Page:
Air Force Cadets Collect Food for Local Pantry
Christian Addison ’14 loads food to transport to the local food pantry. -- VMI Photo by John Robertson IV.
LEXINGTON, Va., Dec. 13, 2012 – VMI cadets didn’t miss a chance to give back this holiday season when they collected food for the Rockbridge Area Relief Association food pantry.
The food drive, which ran from Nov. 11 to Nov. 20, was organized by Capt. Kimberly Kennedy and Capt. Andrea Jackson with the Air Force ROTC unit at VMI. Cadet Christian Addison ’14 volunteered to be cadet in charge, and he led the effort to put up posters and signs alerting the Corps to the need for donated food items.
“So many people are in need this time of year, so let’s give back a little bit,” said Kennedy of the decision to hold a food drive. “We had been emphasizing giving back to the community the whole semester.”
At the time the food drive was being organized, Kennedy and Jackson were in the process of planning a tailgate lunch for Air Force ROTC cadets before the Nov. 17 football game against Liberty University. They quickly decided to charge “admission” to the lunch in the form of a can of food, although they admitted they didn’t keep track of who brought food and who did not.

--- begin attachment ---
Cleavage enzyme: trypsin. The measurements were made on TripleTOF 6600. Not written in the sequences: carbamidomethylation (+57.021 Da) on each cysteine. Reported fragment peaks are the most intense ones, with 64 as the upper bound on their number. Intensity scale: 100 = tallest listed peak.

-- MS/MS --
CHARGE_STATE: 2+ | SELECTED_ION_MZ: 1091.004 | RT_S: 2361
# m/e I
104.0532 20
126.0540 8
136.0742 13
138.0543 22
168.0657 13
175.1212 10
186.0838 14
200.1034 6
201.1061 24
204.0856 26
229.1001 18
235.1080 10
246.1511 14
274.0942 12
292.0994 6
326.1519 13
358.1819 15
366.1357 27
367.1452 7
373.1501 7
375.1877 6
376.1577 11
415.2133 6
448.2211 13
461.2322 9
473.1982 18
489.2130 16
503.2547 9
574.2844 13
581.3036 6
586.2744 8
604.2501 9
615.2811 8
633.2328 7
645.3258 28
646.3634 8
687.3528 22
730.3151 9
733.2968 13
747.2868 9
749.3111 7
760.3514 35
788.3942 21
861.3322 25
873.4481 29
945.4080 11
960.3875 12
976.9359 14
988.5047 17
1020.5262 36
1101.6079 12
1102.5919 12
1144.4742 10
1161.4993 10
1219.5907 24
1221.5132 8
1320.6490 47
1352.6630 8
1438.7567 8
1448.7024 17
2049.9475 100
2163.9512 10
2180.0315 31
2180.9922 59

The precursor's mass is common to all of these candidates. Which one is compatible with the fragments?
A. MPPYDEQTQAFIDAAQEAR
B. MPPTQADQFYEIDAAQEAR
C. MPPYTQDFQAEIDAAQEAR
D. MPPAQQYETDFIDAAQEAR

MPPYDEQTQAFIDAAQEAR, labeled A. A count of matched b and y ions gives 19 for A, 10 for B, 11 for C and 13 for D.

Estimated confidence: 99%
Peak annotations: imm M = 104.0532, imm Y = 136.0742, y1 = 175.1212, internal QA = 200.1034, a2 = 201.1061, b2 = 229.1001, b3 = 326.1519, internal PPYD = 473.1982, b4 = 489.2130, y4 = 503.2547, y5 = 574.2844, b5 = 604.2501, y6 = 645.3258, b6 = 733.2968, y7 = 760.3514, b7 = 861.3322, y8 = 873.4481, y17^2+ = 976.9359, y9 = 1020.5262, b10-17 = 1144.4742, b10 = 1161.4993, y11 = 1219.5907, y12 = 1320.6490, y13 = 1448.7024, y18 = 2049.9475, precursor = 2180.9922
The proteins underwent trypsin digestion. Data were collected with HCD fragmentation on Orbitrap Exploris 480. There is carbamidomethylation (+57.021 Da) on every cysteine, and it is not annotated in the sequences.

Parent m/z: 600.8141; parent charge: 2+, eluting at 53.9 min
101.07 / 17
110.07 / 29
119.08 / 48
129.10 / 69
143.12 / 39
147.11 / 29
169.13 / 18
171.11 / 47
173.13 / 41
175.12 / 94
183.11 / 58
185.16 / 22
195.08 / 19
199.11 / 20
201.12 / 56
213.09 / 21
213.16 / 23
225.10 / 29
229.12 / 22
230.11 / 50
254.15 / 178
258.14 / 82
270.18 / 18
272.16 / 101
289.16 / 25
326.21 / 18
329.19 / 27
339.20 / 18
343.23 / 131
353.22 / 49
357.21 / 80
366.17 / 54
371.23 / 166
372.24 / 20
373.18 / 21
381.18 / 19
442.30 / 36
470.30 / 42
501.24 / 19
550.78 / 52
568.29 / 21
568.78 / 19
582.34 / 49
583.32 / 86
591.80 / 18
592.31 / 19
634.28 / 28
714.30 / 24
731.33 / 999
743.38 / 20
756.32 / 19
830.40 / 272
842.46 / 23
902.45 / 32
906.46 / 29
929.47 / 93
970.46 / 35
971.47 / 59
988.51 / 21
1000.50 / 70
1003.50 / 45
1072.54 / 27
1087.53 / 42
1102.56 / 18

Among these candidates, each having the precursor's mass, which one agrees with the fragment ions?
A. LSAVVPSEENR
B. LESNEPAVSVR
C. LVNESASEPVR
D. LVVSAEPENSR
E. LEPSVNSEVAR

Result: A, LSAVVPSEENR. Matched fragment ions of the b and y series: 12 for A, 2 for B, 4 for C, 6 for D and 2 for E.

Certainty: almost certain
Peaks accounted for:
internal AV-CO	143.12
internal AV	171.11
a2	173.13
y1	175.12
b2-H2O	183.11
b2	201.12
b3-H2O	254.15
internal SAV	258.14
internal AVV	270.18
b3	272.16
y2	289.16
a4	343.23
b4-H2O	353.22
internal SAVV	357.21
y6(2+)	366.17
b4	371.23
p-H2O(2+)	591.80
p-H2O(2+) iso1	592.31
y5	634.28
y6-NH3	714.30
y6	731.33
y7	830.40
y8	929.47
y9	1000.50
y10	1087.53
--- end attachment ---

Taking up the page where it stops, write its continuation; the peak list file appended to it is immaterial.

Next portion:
Many donations were collected at the lunch, and still more was collected within barracks, in boxes set up next to the guard room, and also in the PX. In the end, the drive brought in 126 pounds of food. “It was boxes of food,” said Jackson. “A lot of families need the support, and the more the merrier.”
The Air Force officers also involved the VMI Parents’ Council – and they found it a wise move. “We put the word out through [liaison] Col. [Bill] Grace and the Parents Council, and that’s probably where our biggest success was,” said Kennedy. She recalled one cadet from Colorado whose mother sent a donation of $100. That money was used to purchase high-need items such as canned tuna, peanut butter, and boxes of cereal.
And while the food drive officially ended just before the Thanksgiving furlough, Addison was still finding donated food in the boxes in early December. Next year, he said, he’d like to start the food drive a little earlier, so cadets without cars would have more time to get off post and shop.
“It was pretty cool,” said Addison of the food drive. “I always like that feeling of helping less fortunate people.”
Kennedy echoed that sentiment, saying, “We’re just appreciative for the ... [post] support and we’re hoping it makes a dent in the need in the community.”
That community need is ongoing, according to Mary Bergen, who serves as manager of the RARA food pantry. “Donations are always welcome,” said Bergen. She added that the food pantry has recently had to stop buying certain items, such as jelly, because they have simply gotten too expensive. On the other hand, this year’s fall food drives by various organizations have brought in welcome amounts of food.
“People have been very generous,” Bergen continued. “We can always use more donations.”